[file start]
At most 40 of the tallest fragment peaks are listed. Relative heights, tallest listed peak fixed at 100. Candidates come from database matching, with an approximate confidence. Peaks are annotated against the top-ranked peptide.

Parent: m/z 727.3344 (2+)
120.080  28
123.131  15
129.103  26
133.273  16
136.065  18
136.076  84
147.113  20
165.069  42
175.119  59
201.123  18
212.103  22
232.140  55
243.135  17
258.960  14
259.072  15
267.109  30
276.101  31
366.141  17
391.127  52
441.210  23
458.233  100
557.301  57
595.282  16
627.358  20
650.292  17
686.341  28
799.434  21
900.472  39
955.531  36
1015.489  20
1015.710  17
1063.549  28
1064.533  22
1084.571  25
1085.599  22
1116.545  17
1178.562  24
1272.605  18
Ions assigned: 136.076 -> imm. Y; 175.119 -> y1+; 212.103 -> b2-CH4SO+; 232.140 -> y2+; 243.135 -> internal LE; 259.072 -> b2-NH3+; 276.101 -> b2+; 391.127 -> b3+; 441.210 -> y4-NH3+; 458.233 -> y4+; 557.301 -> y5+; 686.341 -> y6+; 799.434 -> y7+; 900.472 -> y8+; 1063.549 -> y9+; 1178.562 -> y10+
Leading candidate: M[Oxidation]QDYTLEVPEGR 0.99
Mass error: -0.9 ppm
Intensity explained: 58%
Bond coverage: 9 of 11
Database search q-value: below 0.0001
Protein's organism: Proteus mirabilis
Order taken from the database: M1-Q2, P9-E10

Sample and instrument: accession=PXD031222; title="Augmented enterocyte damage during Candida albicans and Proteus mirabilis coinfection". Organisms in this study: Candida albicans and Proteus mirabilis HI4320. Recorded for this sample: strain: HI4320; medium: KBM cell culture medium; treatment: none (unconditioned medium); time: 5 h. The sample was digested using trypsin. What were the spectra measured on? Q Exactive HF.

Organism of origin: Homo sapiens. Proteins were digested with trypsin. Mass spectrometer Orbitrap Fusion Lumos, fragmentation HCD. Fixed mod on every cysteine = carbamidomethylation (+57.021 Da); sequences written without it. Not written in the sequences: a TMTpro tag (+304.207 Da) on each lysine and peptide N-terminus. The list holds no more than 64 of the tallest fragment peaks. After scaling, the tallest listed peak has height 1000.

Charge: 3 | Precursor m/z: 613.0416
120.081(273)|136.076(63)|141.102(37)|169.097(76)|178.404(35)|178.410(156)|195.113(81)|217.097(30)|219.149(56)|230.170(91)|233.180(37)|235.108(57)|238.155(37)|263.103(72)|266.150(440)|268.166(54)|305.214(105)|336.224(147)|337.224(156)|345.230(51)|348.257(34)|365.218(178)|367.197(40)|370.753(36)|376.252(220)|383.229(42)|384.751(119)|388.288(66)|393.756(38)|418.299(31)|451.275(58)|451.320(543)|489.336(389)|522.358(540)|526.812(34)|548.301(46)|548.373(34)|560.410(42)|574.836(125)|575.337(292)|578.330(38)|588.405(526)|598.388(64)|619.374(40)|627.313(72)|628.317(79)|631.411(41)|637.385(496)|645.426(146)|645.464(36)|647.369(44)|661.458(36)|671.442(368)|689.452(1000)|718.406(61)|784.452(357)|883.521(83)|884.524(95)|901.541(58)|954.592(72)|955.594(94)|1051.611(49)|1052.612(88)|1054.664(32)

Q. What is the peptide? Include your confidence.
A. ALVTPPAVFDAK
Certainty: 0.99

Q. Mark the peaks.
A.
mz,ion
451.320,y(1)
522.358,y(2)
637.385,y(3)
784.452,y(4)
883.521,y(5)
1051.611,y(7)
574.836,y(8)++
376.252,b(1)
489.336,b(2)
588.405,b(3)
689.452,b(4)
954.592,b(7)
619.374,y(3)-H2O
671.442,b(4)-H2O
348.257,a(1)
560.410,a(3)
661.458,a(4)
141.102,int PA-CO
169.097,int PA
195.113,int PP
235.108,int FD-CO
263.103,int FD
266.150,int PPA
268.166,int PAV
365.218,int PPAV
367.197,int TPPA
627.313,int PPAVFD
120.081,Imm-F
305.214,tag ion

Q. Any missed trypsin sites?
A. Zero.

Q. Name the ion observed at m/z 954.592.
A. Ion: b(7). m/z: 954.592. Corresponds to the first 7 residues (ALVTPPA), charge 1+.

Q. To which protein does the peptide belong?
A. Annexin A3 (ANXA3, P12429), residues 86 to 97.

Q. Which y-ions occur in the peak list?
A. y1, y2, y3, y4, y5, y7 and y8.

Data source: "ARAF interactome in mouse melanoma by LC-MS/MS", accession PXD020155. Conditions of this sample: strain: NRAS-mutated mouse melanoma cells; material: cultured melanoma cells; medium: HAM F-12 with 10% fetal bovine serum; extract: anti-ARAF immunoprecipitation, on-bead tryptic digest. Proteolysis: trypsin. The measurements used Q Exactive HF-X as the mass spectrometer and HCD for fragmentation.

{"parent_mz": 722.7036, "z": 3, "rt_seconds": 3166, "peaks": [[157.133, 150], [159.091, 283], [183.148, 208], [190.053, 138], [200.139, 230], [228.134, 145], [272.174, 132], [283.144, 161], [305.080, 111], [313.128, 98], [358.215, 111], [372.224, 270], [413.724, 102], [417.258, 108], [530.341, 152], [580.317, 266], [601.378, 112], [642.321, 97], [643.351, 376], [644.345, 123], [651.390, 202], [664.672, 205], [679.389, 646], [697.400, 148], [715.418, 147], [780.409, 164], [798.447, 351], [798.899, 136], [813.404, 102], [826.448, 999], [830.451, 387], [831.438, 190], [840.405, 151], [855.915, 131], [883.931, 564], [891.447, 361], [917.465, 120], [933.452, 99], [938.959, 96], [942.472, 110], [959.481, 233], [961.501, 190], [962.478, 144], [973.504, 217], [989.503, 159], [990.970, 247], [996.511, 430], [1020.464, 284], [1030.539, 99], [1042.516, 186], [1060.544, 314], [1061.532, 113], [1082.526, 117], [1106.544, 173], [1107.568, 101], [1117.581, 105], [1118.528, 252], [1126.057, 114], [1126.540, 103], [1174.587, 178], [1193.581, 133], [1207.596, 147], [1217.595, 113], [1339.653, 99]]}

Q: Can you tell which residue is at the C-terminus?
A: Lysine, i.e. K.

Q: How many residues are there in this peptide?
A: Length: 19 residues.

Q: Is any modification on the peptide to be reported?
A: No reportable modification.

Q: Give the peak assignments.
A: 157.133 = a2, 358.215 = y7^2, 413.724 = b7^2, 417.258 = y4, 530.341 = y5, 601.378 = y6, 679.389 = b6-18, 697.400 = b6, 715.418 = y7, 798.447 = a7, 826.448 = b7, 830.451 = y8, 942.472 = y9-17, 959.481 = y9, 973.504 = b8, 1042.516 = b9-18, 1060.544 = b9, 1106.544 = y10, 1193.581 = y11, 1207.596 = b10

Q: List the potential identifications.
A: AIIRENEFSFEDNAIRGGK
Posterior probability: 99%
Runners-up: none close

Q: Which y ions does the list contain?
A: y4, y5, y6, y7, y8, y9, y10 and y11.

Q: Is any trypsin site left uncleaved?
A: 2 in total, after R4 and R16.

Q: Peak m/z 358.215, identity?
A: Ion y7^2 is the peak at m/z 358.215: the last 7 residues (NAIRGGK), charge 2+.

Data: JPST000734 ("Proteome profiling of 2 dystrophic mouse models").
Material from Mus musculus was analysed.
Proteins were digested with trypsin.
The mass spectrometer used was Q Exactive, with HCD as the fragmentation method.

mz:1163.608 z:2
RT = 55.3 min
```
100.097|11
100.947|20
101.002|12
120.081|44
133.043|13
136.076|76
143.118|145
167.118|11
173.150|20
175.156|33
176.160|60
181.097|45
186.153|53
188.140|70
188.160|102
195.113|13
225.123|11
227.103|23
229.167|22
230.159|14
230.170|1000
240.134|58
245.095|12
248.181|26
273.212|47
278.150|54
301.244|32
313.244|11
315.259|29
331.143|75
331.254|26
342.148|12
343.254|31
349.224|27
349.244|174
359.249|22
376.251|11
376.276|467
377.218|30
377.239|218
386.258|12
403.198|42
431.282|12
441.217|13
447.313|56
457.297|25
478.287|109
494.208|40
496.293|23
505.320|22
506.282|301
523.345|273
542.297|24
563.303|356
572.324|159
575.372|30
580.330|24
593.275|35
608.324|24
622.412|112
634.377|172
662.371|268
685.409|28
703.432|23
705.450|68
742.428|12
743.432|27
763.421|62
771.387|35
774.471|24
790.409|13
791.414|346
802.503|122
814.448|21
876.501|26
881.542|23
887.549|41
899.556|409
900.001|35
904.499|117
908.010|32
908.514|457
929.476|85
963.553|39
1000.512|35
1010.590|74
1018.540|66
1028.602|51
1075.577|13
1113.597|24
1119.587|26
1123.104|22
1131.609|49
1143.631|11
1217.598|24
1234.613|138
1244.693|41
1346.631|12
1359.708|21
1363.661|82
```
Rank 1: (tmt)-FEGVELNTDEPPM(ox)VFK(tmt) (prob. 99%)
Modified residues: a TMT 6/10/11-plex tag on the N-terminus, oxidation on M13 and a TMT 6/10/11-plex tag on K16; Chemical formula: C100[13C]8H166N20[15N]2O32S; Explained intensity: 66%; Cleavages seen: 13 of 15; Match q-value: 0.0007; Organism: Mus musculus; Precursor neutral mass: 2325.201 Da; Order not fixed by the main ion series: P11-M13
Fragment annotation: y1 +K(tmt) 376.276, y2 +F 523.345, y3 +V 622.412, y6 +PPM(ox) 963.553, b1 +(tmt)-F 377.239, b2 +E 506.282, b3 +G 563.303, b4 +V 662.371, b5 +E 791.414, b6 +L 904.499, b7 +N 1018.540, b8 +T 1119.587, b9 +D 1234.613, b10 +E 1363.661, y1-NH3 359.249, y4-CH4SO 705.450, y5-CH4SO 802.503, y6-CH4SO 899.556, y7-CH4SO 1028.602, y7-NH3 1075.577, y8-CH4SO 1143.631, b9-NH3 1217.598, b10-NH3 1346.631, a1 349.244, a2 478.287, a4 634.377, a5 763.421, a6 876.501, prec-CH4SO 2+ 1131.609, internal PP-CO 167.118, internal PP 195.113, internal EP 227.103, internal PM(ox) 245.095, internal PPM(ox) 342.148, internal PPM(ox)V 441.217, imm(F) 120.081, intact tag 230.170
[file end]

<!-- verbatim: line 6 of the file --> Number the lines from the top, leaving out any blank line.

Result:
133.273  16